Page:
Iowa teachers union files lawsuit over collective bargaining law
An Iowa law limiting collective bargaining rights for public workers is unconstitutional, the state’s largest teachers union argued in a lawsuit filed on Tuesday.
Three provisions of the measure, signed by Republican Governor Terry Branstad in February, violate the state’s constitution, the Iowa State Education Association (ISEA) said in the lawsuit.
The law creates two tiers of public employees, the complaint alleges, because public safety workers such as police and firefighters are exempted from some of the collective bargaining rights reductions.
This creates a “grossly unequal collective bargaining scheme,” according to the lawsuit, filed with the Iowa District Court for Polk County in Des Moines.
The collective bargaining legislation moved quickly through the state’s Republican-controlled House and Senate earlier this year.
The measure, supported by Americans for Prosperity, the political spending group of the conservative billionaire Koch brothers, limits the powers of public-sector unions to negotiate for state and local employees.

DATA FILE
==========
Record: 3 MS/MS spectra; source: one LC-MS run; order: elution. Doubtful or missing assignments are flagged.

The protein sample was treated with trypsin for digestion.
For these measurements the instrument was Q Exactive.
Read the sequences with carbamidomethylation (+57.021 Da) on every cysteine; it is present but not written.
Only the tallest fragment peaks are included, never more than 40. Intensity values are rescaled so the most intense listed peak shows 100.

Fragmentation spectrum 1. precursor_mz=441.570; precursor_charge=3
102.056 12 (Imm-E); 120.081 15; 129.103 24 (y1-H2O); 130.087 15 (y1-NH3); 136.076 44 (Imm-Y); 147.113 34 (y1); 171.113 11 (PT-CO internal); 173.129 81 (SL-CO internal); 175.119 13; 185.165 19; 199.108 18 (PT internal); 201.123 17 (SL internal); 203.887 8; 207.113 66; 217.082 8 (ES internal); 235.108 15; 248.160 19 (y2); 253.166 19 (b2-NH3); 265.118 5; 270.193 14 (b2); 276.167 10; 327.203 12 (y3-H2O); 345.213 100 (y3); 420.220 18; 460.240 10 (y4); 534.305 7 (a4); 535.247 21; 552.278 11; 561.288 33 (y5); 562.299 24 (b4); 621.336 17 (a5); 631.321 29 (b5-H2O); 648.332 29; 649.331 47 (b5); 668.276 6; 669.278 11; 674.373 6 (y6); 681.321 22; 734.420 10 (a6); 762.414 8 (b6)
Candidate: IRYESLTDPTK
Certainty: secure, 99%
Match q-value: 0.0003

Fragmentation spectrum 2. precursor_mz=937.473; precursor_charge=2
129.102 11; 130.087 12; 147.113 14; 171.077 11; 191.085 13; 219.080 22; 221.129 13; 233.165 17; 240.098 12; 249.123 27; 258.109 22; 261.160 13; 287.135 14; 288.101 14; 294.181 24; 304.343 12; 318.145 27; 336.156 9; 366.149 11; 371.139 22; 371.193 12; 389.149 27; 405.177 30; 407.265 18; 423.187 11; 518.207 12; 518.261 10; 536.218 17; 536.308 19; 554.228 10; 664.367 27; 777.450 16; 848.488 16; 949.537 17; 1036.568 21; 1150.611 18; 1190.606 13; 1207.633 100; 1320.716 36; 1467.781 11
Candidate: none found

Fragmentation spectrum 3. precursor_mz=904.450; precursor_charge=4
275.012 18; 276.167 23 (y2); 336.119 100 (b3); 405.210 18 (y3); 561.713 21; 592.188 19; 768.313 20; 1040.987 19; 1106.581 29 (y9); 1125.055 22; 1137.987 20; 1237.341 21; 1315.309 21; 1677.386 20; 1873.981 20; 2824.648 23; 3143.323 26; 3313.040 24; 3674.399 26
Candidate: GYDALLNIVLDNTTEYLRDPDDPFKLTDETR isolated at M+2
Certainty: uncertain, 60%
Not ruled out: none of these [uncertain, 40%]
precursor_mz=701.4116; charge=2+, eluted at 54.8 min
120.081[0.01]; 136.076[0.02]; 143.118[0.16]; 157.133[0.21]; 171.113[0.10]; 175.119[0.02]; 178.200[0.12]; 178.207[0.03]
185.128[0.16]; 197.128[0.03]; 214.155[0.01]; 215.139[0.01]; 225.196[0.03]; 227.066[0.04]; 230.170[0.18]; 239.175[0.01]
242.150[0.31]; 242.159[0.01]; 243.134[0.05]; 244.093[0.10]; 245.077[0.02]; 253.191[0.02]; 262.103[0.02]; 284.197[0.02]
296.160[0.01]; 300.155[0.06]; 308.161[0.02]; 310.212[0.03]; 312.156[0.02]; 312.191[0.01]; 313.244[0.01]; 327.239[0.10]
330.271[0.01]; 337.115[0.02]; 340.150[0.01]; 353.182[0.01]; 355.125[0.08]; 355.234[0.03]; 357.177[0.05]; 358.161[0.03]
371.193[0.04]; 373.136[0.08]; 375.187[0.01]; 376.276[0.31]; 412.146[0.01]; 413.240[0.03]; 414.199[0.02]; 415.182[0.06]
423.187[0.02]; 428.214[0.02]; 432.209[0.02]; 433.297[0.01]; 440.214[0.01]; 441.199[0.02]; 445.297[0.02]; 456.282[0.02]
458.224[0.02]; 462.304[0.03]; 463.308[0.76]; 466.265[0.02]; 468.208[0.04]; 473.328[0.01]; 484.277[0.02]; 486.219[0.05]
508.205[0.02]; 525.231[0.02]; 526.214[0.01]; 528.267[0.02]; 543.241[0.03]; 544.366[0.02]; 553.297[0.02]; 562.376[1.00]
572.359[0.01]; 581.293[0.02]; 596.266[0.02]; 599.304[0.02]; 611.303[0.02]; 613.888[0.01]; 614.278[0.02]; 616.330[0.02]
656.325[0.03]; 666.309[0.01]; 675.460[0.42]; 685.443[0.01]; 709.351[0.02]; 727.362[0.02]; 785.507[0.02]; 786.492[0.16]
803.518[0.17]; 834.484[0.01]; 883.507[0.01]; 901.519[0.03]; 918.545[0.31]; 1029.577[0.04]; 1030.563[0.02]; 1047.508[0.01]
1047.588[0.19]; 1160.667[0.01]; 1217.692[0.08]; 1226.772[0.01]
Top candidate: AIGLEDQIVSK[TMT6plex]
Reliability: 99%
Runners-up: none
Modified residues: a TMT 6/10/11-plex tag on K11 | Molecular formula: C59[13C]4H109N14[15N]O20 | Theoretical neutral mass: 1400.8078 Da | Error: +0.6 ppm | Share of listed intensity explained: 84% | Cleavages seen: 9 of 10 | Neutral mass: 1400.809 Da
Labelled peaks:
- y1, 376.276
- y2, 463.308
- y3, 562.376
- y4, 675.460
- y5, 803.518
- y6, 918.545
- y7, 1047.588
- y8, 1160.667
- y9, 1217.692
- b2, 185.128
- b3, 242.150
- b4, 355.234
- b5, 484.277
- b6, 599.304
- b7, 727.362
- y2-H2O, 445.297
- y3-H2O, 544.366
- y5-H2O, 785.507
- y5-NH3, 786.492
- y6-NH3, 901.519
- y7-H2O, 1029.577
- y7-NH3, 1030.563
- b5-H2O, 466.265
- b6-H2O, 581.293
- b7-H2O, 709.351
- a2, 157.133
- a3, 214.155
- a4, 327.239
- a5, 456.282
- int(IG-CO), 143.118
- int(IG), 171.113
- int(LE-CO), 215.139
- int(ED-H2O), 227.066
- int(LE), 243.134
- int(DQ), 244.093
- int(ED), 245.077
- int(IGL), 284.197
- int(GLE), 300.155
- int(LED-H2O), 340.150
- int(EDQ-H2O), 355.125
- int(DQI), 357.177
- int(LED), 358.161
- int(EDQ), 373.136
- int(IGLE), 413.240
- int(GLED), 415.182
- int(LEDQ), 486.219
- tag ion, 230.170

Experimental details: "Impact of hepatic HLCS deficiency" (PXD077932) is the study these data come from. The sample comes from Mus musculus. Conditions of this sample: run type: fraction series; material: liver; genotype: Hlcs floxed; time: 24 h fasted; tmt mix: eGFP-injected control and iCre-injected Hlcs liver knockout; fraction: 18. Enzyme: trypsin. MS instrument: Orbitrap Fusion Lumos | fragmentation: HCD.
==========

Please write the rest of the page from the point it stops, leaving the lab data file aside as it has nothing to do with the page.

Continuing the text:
It is similar to restrictions previously enacted in Wisconsin and Michigan.
The Iowa teachers’ union is also challenging a portion of the law that bars payroll deduction of union dues, but allows employers to continue to collect dues from other professional and trade organizations.
Lastly, the law creates an undemocratic election system for organizations that represent public employees, the lawsuit claims, because it counts votes based on population instead of number of ballots cast.
“It’s unfortunate, but not surprising, that the teacher’s union turns to expensive litigation rather than trying to work within the system set by the Iowa Legislature,” Ben Hammes, a spokesman for Branstad, said by email.
Hammes added that the changes to collective bargaining were beneficial to Iowa taxpayers and allowed for school districts, as well as other public employers, to more effectively manage their resources.
This is the second legal challenge to the law, after the American Federation of State, County and Municipal Employees Iowa Council 61 filed a lawsuit in February shortly after the law took effect.
(Reporting by Timothy Mclaughlin in Chicago; Editing by Matthew Lewis)